Updated: 02/18/2014 11:01 PM
Created: 02/18/2014 4:33 PM WDIO.com
Angie Cannata and her two kids had quite the unusual week last week. They didn't have any water, thanks to frozen pipes. So they were gathering water in the bathtub to flush the toilet, and hauling water in from a neighbor for cooking, for seven long days.
"It was awful. You don't know how much you need something until it's gone," she told us from her Hibbing home.
Her pipes had frozen, along with many others in the city. The deep freeze we've had this winter is to blame.
She called the Hibbing Public Utilities, who at first told her they were so busy she'd need to hire a private contractor to thaw the lines or she'd be waiting until March.
But then, the HPUC hired three contractors to help them thaw the lines. And Cannata's home was thawed out by Saturday night.
General Manager Gary Myers said they've gotten 101 calls for service to thaw lines. As of Tuesday morning, they had gotten to 68 of them.
"We've probably never seen more than 15 calls a year. So now we're dealing with five times as many," Myers told us.
It can take anywhere from two hours to eight hours to thaw the lines.
Folks are being encouraged to still run water in one faucet continuously, to keep the pipes from freezing.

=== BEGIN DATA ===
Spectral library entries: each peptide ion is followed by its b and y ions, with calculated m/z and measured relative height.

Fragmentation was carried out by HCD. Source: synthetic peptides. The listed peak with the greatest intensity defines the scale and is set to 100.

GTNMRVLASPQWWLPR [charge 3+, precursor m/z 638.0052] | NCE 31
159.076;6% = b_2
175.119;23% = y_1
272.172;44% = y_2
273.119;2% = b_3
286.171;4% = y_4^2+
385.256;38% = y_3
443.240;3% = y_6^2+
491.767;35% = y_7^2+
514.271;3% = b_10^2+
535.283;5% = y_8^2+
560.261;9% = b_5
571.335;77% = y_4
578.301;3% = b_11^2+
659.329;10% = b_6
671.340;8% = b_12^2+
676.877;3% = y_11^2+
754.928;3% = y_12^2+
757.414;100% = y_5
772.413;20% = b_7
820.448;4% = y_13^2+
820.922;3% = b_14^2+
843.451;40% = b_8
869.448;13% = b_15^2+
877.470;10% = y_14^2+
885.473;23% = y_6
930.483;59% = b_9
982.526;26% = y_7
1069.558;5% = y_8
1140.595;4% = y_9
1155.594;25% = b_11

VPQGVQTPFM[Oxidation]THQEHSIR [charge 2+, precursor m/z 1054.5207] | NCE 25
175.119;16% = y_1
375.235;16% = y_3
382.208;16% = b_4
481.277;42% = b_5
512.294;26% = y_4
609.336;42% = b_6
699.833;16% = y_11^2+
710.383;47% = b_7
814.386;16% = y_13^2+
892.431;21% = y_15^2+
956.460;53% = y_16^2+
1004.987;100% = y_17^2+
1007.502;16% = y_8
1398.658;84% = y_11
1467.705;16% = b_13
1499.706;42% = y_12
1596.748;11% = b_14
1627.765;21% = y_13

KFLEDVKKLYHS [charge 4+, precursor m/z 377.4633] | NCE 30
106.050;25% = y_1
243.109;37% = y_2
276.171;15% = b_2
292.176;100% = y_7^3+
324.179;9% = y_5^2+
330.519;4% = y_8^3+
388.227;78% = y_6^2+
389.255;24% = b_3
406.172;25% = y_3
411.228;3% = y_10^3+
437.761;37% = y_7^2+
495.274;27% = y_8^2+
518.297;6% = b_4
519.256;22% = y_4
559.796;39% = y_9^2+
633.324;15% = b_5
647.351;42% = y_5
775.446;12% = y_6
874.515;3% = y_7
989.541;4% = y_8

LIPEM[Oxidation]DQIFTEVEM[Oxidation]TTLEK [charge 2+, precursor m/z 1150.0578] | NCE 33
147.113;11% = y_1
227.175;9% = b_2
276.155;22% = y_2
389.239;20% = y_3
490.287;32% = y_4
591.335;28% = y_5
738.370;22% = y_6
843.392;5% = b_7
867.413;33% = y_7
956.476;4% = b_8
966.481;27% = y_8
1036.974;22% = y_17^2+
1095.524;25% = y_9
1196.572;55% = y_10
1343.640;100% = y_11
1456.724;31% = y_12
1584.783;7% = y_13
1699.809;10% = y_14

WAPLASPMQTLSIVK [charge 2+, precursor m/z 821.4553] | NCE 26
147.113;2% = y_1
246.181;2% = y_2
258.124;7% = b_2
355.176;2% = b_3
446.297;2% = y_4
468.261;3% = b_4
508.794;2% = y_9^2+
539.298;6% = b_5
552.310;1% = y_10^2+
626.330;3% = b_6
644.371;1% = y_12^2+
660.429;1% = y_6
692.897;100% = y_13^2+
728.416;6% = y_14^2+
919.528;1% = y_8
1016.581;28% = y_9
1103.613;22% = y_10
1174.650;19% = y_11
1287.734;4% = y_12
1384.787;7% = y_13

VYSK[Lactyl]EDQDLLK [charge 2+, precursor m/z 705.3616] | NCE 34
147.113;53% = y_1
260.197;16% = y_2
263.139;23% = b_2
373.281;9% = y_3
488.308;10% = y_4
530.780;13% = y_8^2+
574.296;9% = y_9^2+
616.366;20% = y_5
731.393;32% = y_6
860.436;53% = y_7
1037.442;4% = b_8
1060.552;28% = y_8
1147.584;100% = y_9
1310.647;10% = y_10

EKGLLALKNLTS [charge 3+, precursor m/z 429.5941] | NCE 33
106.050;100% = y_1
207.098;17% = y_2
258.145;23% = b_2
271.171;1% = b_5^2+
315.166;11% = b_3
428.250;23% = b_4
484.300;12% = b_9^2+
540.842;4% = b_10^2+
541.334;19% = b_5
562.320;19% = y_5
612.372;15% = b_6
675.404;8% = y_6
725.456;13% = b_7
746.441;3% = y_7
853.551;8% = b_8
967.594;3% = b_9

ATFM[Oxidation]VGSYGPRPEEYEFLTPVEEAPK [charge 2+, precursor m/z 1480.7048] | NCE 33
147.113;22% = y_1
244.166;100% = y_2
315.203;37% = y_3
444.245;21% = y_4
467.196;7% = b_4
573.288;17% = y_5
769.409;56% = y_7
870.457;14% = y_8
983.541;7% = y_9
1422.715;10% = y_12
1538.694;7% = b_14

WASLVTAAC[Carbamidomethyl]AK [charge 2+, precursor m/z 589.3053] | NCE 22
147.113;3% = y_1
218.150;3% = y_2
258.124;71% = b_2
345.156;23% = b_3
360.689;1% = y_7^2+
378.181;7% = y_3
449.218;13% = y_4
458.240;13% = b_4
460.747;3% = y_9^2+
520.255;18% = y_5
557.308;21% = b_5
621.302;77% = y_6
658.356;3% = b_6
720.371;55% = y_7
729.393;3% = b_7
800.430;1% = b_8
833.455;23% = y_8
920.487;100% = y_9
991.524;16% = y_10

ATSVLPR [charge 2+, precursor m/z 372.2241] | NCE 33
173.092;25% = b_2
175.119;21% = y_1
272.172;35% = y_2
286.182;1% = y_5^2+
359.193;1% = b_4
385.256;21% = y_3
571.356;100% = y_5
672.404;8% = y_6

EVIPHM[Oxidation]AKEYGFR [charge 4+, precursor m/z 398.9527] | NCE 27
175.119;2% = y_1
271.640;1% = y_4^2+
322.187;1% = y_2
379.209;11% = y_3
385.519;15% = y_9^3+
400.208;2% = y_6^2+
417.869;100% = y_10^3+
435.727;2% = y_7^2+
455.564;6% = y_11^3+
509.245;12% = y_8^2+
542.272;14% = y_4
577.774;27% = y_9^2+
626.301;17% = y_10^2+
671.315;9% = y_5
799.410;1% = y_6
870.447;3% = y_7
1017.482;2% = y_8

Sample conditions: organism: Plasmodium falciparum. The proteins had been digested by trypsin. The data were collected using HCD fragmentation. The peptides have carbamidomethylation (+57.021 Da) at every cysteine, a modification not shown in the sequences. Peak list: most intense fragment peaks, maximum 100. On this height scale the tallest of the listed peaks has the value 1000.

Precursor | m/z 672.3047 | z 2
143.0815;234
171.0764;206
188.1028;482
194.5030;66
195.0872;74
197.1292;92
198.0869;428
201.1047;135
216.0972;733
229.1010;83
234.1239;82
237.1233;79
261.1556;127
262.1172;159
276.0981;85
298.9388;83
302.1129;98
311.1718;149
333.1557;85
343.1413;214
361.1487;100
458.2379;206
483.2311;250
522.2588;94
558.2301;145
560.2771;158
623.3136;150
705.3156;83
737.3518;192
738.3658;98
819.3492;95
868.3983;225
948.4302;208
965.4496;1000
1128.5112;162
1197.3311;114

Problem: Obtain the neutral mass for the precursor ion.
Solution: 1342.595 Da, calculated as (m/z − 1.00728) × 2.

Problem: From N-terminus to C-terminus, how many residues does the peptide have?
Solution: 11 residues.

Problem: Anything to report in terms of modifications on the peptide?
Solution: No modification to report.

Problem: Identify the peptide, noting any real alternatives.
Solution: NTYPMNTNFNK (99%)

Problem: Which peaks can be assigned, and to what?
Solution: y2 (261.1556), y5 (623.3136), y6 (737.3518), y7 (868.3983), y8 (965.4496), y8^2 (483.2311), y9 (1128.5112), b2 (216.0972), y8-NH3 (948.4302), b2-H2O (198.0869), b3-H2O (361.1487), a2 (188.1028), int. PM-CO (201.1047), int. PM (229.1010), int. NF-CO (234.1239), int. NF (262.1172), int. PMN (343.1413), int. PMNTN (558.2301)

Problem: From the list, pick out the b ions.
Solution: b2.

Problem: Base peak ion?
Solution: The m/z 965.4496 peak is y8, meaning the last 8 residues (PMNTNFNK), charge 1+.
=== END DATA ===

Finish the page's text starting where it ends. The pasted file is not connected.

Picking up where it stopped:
Water main breaks are also a problem. There's now one outside of Cannata's house, and that means a loss of water pressure. But it's still better than nothing.
Myers doesn't have encouraging news for the rest of the winter season. "I think it might get worse before it gets better," he added.
Other cities across the Northland are facing the same problems.
Pilot Safely Rescued after Ditching Cirrus Plane in Sea
The pilot of a small plane ditched into the sea after running out of fuel 250 miles off Hawaii, but he was safely rescued after officials guided the stricken craft to the area of a cruise ship.
Architects Recommend Complete Rebuild of Duluth Public Library
MSR's report recommends building a completely new facility of roughly the same size at the existing library site. The report estimates the project, known as 'Option C,' will cost $34.7 million. The report says that the overwhelming majority of public responses favored that option. 63 percent voiced support for Option C, while none of the other three options received more than 16 percent.
City Council Approves $300K Loan to Norshor Theatre Developer
The Duluth City Council approved a $300,000 loan agreement Monday night for design work on the Norshor Theatre project in downtown however, that loan comes before any development agreement has been signed.
Man Accused of Intentionally Running Over Woman in Superior Alley
A Superior man faces a possible charge of attempted second-degree intentional homicide after allegedly running over a woman with a car in an alley early Saturday morning and fleeing the scene.
Nolan: 3 Iron Range Mines Reach Haze Deal with EPA
Two Northland mining companies have reached an agreement on haze with federal regulators, according to U.S. Rep. Rick Nolan. The agreement between the U.S. Environmental Protection Agency, Cliffs Natural Resources, and ArcelorMittal will give the companies more time to develop, pilot, engineer, and install new equipment.